Wednesday, June 29, 2022

Congress must not squander this chance to fight climate change

by Madeleine Para
| May 25, 2022 1:00 AM

When President Biden proclaimed last year that the United States would reduce greenhouse gas emissions 50% by the end of the decade, confidence was high that legislation to achieve that goal would be enacted by the end of 2021. That didn’t happen, and time is now running short to pass a package of measures to speed the transition to clean energy and bring down the heat-trapping emissions that cause climate change.

Hitting the president’s goal would keep the U.S. on track to zero out emissions by 2050. If the rest of the world can reach similar targets, humanity stands a chance of containing global warming to 1.5 Celsius. Keeping under that threshold, scientists say, will allow us to manage and adapt to the changes in our climate that are happening.

Already, climate change is testing the limits human beings can withstand. A recent heat wave in India and Pakistan claimed dozens of lives and also caused the shocking sight of birds falling out of the sky from dehydration. In Texas, a record-shattering heat wave pushed temperatures to 116 degrees, and in New Mexico, high temperatures, wind and dry conditions have kicked off an early wildfire season.

To preserve a livable world, emissions must come down to net zero by mid-century. To do so, we must drastically curtail — and eventually phase out — the burning of coal, oil and gas.

Making this transition requires policies and big investments at the national level. With the great momentum in this Congress to enact such legislation, we can't let this moment pass without getting major policy across the finish line.

Last fall, the U.S. House passed the Build Back Better Act, which contained $555 billion in spending over a 10-year period to facilitate lowering greenhouse gas emissions. Over in the Senate, serious consideration was given to including a price on carbon as the upper chamber’s version of Build Back Better was coming together. Since then, support for carbon pricing has continued to grow, with endorsements from the American Petroleum Institute and the Business Roundtable. A study from the Committee for a Responsible Federal Budget found that adding a modest carbon fee to the Build Back Better provisions would dramatically improve the chances of meeting the 50% reductions by 2030 goal.

Unfortunately, Build Back Better, which was on track to pass through budget reconciliation in the Senate, was shelved over objections from Sen. Joe Manchin (D-WV). Manchin, however, has indicated a willingness to negotiate a reconciliation bill that contains climate provisions. He has also opened up bipartisan talks on climate and energy aimed at getting a bill passed through regular order.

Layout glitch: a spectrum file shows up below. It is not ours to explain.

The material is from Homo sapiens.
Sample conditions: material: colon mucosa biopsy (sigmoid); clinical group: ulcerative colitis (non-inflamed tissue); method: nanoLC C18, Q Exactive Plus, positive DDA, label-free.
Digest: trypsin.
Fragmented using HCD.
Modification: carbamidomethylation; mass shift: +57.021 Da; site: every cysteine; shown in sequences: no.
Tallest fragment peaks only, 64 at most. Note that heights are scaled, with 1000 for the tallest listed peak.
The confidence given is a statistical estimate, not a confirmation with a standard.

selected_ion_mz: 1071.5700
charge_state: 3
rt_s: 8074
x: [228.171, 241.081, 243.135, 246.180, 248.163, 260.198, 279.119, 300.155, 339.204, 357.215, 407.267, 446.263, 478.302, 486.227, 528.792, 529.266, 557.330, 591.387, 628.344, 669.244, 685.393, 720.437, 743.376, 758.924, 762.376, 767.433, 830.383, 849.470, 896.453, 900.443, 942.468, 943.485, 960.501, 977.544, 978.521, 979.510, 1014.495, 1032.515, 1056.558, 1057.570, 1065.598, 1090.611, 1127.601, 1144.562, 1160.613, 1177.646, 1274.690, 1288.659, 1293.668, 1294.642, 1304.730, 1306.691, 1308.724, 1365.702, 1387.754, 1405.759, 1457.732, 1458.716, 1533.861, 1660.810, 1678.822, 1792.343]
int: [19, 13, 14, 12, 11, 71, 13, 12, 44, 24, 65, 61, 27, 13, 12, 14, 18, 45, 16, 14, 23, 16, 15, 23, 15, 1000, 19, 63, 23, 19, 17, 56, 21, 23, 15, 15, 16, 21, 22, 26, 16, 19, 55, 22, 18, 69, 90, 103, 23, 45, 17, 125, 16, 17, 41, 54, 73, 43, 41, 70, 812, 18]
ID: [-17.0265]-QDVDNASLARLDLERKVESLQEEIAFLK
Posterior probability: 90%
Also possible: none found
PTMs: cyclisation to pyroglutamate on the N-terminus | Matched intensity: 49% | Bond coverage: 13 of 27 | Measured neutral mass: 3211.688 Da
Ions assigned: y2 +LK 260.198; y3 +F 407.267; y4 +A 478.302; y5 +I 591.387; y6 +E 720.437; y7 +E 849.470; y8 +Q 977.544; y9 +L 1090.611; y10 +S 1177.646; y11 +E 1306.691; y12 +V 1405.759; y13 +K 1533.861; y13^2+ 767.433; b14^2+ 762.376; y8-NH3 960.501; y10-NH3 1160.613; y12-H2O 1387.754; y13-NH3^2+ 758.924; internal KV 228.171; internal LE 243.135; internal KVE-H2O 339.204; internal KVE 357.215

But the clock is ticking down on the time remaining to pass effective climate legislation, with most observers saying a bill must happen before the August congressional recess. At a minimum, Congress must enact the clean energy incentives contained in the House-passed Build Back Better Act.

Better still would be to include a carbon-pricing mechanism that provides a market-based incentive to bring clean energy technologies to scale at a rapid pace. This tool should appeal to deficit hawks who worry about inflation, as it requires no federal funding and would actually raise revenue to fund other climate provisions.

Done properly, a carbon-pricing policy with a “carbon cashback” provision would put money into the pockets of low- and middle-income Americans at a time when higher energy costs are squeezing household budgets.

With a price on carbon, the United States could also impose a carbon border adjustment, a tax on certain imports from nations that aren’t doing their fair share to reduce carbon emissions. This would maintain a level playing field for American businesses and motivate other countries to increase their climate ambition. Europe plans to impose such a border adjustment, and unless the U.S. prices carbon, American firms will find themselves at a competitive disadvantage.

Now is the time for bold action on climate change. Congress must come through with legislation that backs up President Biden’s pledge to reduce U.S. emissions and restore America’s leadership in the challenge to preserve a livable world.

Madeleine Para is executive director for Citizens’ Climate Lobby, a nonpartisan organization working to enact climate solutions.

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